Posted on December 10th, 2013 by ajmontpetit
Motility and functional gastrointestinal disorders have high prevalence in the community, cause significant morbidity, and represent a major health care burden. Despite major advances in our understanding of the cellular and molecular basis of gastrointestinal neuromuscular functions, many of these diseases still defy mechanistic explanations. The biopsychosocial model underlying the current classification of functional gastrointestinal disorders recognizes and integrates the pathogenetic role of genetic, environmental, and psychosocial factors but has not been associated with specific molecular mechanisms.
Posted on December 3rd, 2013 by Admin
Mark your calendars for October 6-8, 2014 for the 3rd Annual Individualized Medicine Conference! The Conference will once again be hosted in Rochester, MN, and our team is working hard to make next year's Conference better than ever! If you missed any of the Conference this year, you can see all the Conference talks here, and we'll showcase Dr. Eric Green's kickoff talk below!
Posted on November 27th, 2013 by Admin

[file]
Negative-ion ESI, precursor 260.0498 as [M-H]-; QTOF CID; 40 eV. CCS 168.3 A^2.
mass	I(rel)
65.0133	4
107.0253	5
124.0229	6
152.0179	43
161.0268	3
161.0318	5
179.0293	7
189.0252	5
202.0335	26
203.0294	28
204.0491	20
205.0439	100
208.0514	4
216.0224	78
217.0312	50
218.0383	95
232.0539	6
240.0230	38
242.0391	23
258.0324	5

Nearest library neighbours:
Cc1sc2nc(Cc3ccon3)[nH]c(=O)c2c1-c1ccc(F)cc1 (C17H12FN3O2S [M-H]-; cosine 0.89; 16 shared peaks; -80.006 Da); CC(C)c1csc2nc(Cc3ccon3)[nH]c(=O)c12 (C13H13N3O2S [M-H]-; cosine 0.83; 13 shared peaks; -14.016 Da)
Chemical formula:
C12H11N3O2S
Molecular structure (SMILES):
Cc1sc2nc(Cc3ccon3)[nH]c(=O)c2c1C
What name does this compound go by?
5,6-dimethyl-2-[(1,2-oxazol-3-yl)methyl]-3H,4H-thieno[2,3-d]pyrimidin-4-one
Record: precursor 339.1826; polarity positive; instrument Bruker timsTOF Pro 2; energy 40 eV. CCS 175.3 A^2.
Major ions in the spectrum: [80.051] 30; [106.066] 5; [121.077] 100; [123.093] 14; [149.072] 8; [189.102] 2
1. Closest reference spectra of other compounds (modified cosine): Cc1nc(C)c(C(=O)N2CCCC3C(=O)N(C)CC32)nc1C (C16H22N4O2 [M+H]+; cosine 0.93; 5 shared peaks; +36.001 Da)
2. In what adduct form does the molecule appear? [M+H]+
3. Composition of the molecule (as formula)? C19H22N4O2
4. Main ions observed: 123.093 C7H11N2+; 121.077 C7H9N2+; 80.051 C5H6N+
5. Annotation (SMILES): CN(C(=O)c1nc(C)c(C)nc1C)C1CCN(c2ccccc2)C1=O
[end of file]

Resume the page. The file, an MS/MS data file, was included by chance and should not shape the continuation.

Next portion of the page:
Not only is this year celebrating Thanksgiving and the first day of Hanukkah on the same day (aptly titled Thanksgivukkah), tomorrow is also the Surgeon General's National Family History Day. While Genomics and Personalized Medicine play an important role in the diagnosis of many diseases named and unnamed, your family health history brings more information to your provider for better diagnosis and risk management planning.
The Surgeon General created a free website to assist anyone to create a portrait of their family's health. The questionnaire takes roughly 20 minutes to complete, and protects your [...]
Posted on November 26th, 2013 by Admin
Recent research has illustrated that the intestinal microbiome plays a major role in the development of Type 1 diabetes. Researchers at Mayo Clinic, funded by the Iacocca Foundation and a National Institutes of Health RO1 grant, demonstrated that gluten in the diet may in fact modify the intestinal microbiome, increasing incidences of Type 1 diabetes. The findings were published Nov. 13, in PLOS ONE.
The researchers demonstrated that mice fed a gluten-free diet had a dramatically reduced incidence of Type 1 diabetes. These mice were non-obese diabetic mice, and the gluten-free diet protected the mice against Type 1 diabetes. When the researchers added gluten back into the mice diets, it reversed the protective effect the gluten free diet had provided, and there also was a measurable impact of the gluten on the bacterial flora of the mice that might be one way in which gluten could affect the risk for diabetes.
Posted on November 21st, 2013 by Center for Individualized Medicine
A recent publication, featuring the Director of the Biomarker Discovery Program at the Center for Individualized Medicine at Mayo Clinic, George Vasmatzis, examining the role of ASCL1 in the neuroendocrine differentiation of lung adenocarcinoma.